Federal Reserve observers watched in near disbelief last week as the US Central Bank declined to scale back the amount of money that the Central Bank prints and hands over to holders of US Treasuries and Mortgage Backed Securities, an action known in contemporary economic parlance as tapering. The decision to continue this program seems to indicate that the Federal Reserve sees downside risks in the economy continuing for the foreseeable future.
In observing the Federal Reserve's recent actions, we can now confirm that the economy currently faces unimaginable upside risks, as Central Bankers are paradoxically always the last to react to market realities which they have unwittingly created.
The Federal Reserve and many of their observers labor under a belief that is both accurate and misguided all at once. It is true that the Federal Reserve, in regulating short term interest rates as well as the base money supply, has nearly unchecked influence on the level of economic activity anywhere that dollars are used in exchange.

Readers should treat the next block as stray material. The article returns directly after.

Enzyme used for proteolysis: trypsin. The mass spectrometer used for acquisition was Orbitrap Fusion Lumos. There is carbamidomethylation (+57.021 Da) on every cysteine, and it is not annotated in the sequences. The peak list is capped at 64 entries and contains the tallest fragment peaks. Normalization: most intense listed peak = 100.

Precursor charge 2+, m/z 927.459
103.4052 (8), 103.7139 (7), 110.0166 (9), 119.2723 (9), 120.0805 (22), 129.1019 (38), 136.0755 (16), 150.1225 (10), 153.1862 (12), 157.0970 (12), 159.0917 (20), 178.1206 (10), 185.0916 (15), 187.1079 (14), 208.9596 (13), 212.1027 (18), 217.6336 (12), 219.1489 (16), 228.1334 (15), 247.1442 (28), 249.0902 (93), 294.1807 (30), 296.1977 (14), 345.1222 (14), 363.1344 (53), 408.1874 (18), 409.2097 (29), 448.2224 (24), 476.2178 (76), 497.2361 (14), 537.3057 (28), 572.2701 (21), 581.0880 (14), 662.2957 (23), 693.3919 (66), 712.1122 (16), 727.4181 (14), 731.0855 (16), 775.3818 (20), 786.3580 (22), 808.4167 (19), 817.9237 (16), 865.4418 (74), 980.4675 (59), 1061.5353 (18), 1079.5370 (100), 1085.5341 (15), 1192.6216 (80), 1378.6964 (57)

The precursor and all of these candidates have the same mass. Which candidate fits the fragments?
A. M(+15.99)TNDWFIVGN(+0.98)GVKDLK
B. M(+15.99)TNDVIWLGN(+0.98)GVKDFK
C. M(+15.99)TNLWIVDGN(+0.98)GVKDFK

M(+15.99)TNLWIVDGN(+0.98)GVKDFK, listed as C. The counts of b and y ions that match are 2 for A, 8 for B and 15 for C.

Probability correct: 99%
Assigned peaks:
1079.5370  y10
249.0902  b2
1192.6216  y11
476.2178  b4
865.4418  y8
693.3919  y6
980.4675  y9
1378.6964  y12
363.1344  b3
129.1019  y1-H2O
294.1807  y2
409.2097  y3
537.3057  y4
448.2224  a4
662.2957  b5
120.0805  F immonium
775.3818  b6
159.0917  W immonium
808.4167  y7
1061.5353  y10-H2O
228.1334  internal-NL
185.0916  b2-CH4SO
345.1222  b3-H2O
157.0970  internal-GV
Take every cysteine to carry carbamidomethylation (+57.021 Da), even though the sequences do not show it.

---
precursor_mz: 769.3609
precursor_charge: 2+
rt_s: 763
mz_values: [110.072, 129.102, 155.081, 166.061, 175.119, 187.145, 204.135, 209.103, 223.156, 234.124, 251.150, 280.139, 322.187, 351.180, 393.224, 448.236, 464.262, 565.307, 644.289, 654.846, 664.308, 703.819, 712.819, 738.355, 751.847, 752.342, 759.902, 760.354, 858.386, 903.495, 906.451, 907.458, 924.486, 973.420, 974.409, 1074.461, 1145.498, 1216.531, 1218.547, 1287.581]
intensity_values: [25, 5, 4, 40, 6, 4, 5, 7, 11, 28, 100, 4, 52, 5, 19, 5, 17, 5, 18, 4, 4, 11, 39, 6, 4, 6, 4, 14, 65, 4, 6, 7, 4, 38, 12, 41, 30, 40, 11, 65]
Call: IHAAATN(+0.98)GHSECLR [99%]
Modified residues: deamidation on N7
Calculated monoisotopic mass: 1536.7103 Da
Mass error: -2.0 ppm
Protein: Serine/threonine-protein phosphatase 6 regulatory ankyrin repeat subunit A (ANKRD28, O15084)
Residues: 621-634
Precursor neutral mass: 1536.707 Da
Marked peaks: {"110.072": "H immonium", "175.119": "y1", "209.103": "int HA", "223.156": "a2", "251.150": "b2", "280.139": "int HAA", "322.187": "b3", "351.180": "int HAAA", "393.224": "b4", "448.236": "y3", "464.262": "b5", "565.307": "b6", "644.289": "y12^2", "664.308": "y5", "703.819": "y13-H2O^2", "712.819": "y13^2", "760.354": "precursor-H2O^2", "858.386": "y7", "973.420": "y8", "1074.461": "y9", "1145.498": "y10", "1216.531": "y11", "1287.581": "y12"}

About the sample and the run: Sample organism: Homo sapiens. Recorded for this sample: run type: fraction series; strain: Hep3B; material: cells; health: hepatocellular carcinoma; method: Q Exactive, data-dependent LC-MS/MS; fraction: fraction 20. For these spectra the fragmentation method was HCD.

They are wrong in thinking that the Federal Reserve is clairvoyant in any sense of the word and can somehow time their interventions to achieve desired effects on the underlying economy. In this sense, the Federal Reserve is always the last to react as it has no idea what the true timing of the cause and effect of their policy decisions are. While they have produced reams of academic work to prove their theories, in practice, it is nothing more than guesswork with the benefit of hindsight.
The Federal Reserve will only decide to taper when nobody cares whether or not they taper, meaning that tapering will only occur when there is so much money flooding the system that the dangers are clearly on the side of hyperinflation. Inflation, in their mind, is much easier to fight than the deflationary spiral the Lehman event triggered five short years ago.